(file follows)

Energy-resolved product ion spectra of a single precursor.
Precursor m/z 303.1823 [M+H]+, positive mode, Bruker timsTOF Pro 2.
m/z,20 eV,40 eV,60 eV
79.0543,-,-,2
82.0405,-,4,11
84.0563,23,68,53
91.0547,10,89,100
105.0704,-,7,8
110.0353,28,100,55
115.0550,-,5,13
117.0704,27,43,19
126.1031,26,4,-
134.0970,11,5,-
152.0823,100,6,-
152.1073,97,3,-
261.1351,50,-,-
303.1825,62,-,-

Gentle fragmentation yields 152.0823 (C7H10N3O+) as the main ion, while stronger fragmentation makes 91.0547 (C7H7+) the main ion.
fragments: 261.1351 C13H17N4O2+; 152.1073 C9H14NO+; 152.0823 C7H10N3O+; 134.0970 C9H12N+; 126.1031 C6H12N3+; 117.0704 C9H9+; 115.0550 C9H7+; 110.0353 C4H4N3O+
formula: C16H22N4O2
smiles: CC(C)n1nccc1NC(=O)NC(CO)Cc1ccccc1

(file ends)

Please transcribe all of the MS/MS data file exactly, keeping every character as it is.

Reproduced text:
Energy-resolved product ion spectra of a single precursor.
Precursor m/z 303.1823 [M+H]+, positive mode, Bruker timsTOF Pro 2.
m/z,20 eV,40 eV,60 eV
79.0543,-,-,2
82.0405,-,4,11
84.0563,23,68,53
91.0547,10,89,100
105.0704,-,7,8
110.0353,28,100,55
115.0550,-,5,13
117.0704,27,43,19
126.1031,26,4,-
134.0970,11,5,-
152.0823,100,6,-
152.1073,97,3,-
261.1351,50,-,-
303.1825,62,-,-

Gentle fragmentation yields 152.0823 (C7H10N3O+) as the main ion, while stronger fragmentation makes 91.0547 (C7H7+) the main ion.
fragments: 261.1351 C13H17N4O2+; 152.1073 C9H14NO+; 152.0823 C7H10N3O+; 134.0970 C9H12N+; 126.1031 C6H12N3+; 117.0704 C9H9+; 115.0550 C9H7+; 110.0353 C4H4N3O+
formula: C16H22N4O2
smiles: CC(C)n1nccc1NC(=O)NC(CO)Cc1ccccc1